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Love and Violence: Marriage as Metaphor for the Relationship between YHWH and Israel in the Prophetic Books (review)

Love and Violence: Marriage as Metaphor for the Relationship between YHWH and Israel in the... Shared by the Tetrateuch and the DtrH" (pp. 101­102), a Bibliography (pp. 103­114), and an Index of References (pp. 115­127). The strengths of this study could have been enhanced by more discussion of the nature of the intertextuality Harvey describes. For example, when he says that "Dtr based the Manoah story of Judg. 13 on Genesis 18" (pp. 38­ 39), would he describe this relationship as typology, allegory, or something else? Or, would he avoid such compartmentalization? Some may find his psychologizing of Dtr's "Torah Consciousness" (Chapter 3) to require more controllable defining. Overall, however, Harvey is to be commended for the remarkable clarity with which he writes and explains complex intertextual relationships. It makes this work both accessible to a wide readership while a challenge to the status quo of scholarly opinion on the issues it addresses. The impression with which a reader is left is that the intertextuality he presents is only the tip of the proverbial iceberg. Harvey's work opens the door for even more comprehensive treatment of this topic to illuminate our understanding of the history and unity of the Tetrateuch, its use in subsequent texts, and what that reveals about various biblical authors' http://www.deepdyve.com/assets/images/DeepDyve-Logo-lg.png Hebrew Studies National Association of Professors of Hebrew

Love and Violence: Marriage as Metaphor for the Relationship between YHWH and Israel in the Prophetic Books (review)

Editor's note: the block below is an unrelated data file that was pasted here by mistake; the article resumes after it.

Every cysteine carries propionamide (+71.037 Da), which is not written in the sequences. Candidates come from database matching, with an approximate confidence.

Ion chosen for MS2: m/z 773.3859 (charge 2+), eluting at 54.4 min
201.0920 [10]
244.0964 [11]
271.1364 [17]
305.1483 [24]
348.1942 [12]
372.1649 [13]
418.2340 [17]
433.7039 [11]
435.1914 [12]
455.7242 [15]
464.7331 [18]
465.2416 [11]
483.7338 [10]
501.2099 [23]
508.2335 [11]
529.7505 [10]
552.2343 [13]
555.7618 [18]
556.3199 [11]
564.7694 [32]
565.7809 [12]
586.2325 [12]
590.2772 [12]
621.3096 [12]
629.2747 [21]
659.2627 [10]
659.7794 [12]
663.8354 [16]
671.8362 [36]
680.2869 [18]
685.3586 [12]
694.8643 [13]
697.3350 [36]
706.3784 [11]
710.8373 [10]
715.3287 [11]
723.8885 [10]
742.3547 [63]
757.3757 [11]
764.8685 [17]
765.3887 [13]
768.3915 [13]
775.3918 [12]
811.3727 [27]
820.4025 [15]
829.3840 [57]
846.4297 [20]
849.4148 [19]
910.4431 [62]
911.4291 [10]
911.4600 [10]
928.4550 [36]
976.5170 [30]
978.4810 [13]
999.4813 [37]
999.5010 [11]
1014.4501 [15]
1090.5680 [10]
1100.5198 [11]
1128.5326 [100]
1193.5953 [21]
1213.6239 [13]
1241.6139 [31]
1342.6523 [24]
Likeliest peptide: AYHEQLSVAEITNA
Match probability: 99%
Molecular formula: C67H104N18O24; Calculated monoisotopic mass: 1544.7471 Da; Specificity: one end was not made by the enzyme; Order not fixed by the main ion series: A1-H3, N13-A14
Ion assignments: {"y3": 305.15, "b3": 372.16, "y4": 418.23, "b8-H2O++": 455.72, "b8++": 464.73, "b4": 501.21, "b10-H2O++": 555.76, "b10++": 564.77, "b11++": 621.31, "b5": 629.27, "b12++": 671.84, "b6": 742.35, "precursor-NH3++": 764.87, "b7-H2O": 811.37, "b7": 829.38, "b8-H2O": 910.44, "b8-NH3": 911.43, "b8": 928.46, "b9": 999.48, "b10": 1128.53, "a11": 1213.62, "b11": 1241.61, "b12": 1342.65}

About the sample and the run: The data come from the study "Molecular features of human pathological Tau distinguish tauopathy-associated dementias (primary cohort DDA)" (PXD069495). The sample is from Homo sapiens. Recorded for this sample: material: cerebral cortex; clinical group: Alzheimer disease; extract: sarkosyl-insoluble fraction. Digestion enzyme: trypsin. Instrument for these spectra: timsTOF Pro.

Hebrew Studies , Volume 46 (1) – Oct 5, 2005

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Publisher
National Association of Professors of Hebrew
Copyright
Copyright © National Association of Professors of Hebrew
ISSN
2158-1681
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Abstract

Shared by the Tetrateuch and the DtrH" (pp. 101­102), a Bibliography (pp. 103­114), and an Index of References (pp. 115­127). The strengths of this study could have been enhanced by more discussion of the nature of the intertextuality Harvey describes. For example, when he says that "Dtr based the Manoah story of Judg. 13 on Genesis 18" (pp. 38­ 39), would he describe this relationship as typology, allegory, or something else? Or, would he avoid such compartmentalization? Some may find his psychologizing of Dtr's "Torah Consciousness" (Chapter 3) to require more controllable defining. Overall, however, Harvey is to be commended for the remarkable clarity with which he writes and explains complex intertextual relationships. It makes this work both accessible to a wide readership while a challenge to the status quo of scholarly opinion on the issues it addresses. The impression with which a reader is left is that the intertextuality he presents is only the tip of the proverbial iceberg. Harvey's work opens the door for even more comprehensive treatment of this topic to illuminate our understanding of the history and unity of the Tetrateuch, its use in subsequent texts, and what that reveals about various biblical authors'

Journal

Hebrew StudiesNational Association of Professors of Hebrew

Published: Oct 5, 2005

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